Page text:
Reference numeral 6 indicates a conveyor belt which moves through the liquid fat. Metering/control rollers, which accurately regulate the residence time of the product, are indicated by 7. A further conveyor belt is indicated by 16, and the arrow indicates that the latter is designed in such a way that it presses the products below the fat level. An elevator (extension of conveyor 6), which interacts with conveyor 18, is indicated by 17. This elevator opens on a cross belt 30 which can be driven to move (as seen in
A vacuum pump is indicated by 13. A branch line for water vapour is indicated by 10. It contains a pump 11 in the form of a fan. The fans used can be so-called Rootes blowers. Reference numeral 12 indicates a condenser, which is connected to a further external heat exchanger 15. A collection tank for water is indicated by 14, which collection tank can be isolated with respect to the vacuum in a manner not illustrated in any further detail, or which can be drained in some way.
The device described above functions as follows:
The slices, such as potato slices, to be fried are introduced through the inlet sluice 3. During this process they fall downwards several tens of centimeters before reaching the fat level 5. During this fall the pores of the material of the slices are opened by the vacuum and the evaporating water. The pores do not seal immediately when the slices come into contact with the fat 5. The oil temperature is preferably 120° C. The product is then conveyed on belt 6, the residence time being accurately regulated by the rollers 7. A maximum residence time of approximately 360 seconds is mentioned as an example. All this depends, of course, on all kinds of characteristics, in particular the thickness of the crisps and the temperature of the fat. The crisps are pressed below the fat level by means of belt 16. The crisps are subsequently deposited on belt 30 and conveyed either to centrifuge 19 or 20. Bottom valve 33 of the related centrifuge is in the closed position. Charging of the centrifuge can be realised while the related centrifuge is still rotating at relative low speed. Because of the separations 32 in the rotating centrifuge body the crisps are evenly distributed over de volume of the centrifuge body. After filling the related centrifuge the crisps are subjected to a centrifuging treatment in centrifuges 19 and 20. The centrifuges have a diameter of 50 cm and preferably a speed of revolution of approximately 400 revolutions per minute. However, this diameter could be increased and a different rotational speed choosen. The centrifuging treatment is maintained for a maximum of 1 minute. During centrifuging the adjacent sluice 21 or 22 is brought under vacuum.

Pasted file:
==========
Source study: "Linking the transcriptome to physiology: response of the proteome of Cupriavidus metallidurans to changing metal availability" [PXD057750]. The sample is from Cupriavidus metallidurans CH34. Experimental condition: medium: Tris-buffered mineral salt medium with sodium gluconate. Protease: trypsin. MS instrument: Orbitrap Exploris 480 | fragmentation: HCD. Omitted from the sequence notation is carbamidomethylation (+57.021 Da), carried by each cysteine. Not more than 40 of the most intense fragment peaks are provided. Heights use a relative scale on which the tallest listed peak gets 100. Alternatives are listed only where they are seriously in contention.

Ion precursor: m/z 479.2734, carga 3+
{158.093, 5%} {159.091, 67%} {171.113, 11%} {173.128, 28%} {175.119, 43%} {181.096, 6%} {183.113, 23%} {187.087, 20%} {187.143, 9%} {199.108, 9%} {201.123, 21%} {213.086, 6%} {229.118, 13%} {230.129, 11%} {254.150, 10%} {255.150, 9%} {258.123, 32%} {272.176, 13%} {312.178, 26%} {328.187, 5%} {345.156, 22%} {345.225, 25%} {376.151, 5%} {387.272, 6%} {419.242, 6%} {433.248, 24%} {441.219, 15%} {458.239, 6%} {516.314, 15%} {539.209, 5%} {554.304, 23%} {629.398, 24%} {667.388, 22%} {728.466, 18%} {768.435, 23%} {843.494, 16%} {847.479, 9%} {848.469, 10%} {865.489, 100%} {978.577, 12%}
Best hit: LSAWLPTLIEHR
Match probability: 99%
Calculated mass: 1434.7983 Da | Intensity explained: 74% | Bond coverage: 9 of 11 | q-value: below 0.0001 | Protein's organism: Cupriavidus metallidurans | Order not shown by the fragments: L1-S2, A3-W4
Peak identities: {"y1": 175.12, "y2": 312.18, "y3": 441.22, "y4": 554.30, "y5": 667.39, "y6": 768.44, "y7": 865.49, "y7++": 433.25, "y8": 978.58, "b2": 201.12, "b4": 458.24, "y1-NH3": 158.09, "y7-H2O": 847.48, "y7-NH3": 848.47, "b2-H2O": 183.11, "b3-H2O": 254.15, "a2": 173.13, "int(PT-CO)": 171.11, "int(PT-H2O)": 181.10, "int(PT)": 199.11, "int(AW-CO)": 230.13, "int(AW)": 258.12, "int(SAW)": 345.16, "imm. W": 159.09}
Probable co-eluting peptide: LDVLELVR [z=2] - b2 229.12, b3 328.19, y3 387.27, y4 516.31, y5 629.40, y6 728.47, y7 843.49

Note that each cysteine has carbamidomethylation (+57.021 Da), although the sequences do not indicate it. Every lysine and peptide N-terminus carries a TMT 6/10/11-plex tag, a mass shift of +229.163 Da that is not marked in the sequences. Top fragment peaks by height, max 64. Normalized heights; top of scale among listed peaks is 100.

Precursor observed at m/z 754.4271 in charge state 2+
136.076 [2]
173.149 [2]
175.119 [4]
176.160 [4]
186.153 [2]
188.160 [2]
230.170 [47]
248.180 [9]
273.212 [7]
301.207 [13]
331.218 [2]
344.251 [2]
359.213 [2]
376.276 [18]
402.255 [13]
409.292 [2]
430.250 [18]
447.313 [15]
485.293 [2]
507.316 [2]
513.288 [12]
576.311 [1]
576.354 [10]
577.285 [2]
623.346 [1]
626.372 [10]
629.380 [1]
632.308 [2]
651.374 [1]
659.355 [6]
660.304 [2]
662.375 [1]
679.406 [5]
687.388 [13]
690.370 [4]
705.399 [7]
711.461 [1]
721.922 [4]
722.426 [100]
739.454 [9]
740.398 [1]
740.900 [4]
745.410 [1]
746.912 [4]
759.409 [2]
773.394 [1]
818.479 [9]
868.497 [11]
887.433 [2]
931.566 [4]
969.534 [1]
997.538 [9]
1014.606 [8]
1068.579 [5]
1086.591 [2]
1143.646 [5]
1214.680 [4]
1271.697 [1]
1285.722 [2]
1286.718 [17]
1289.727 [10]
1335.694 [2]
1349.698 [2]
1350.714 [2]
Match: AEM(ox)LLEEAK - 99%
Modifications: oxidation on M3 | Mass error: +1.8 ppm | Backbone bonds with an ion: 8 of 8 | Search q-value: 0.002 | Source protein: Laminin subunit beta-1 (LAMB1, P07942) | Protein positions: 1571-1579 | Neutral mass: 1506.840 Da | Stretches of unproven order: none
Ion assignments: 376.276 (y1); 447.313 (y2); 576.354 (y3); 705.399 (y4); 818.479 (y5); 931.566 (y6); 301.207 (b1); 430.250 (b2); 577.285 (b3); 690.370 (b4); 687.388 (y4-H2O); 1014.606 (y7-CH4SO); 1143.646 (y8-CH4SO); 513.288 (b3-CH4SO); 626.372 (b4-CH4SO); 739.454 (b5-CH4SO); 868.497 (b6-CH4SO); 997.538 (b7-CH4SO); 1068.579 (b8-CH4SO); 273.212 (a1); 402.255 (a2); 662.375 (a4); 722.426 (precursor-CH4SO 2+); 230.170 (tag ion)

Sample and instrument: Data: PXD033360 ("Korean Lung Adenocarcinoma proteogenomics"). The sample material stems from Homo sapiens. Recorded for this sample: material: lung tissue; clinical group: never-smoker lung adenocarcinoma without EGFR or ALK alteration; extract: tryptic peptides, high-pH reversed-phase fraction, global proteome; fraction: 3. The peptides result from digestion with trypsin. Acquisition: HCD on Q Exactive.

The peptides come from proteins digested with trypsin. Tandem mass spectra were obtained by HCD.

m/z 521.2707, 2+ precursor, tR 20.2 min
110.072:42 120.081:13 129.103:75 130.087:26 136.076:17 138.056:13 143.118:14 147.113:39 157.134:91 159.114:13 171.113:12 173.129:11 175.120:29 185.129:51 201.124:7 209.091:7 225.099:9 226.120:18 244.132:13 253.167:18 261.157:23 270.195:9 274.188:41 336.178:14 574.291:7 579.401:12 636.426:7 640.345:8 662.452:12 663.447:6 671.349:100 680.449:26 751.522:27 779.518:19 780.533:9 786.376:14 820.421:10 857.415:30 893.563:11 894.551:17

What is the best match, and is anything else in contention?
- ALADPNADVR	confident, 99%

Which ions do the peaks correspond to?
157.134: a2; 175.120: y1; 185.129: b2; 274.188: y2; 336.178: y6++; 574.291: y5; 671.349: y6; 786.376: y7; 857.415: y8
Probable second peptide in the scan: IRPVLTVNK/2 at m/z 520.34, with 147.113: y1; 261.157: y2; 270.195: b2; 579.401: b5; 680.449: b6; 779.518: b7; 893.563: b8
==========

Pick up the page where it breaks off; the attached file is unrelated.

At the end of the centrifuge treatment at opened valve 23 (and closed valve 34) bottom valve 33 is opened. Because of the presence of such a bottom valve the crisps can immediately be discharged in for example sluice 21 without the danger of conglomeration. Subsequently valve 23 is closed and the related valve 34 is opened discharging the crisps. In the meantime the other centrifuge, for example centrifuge 20 is filled with new crisps.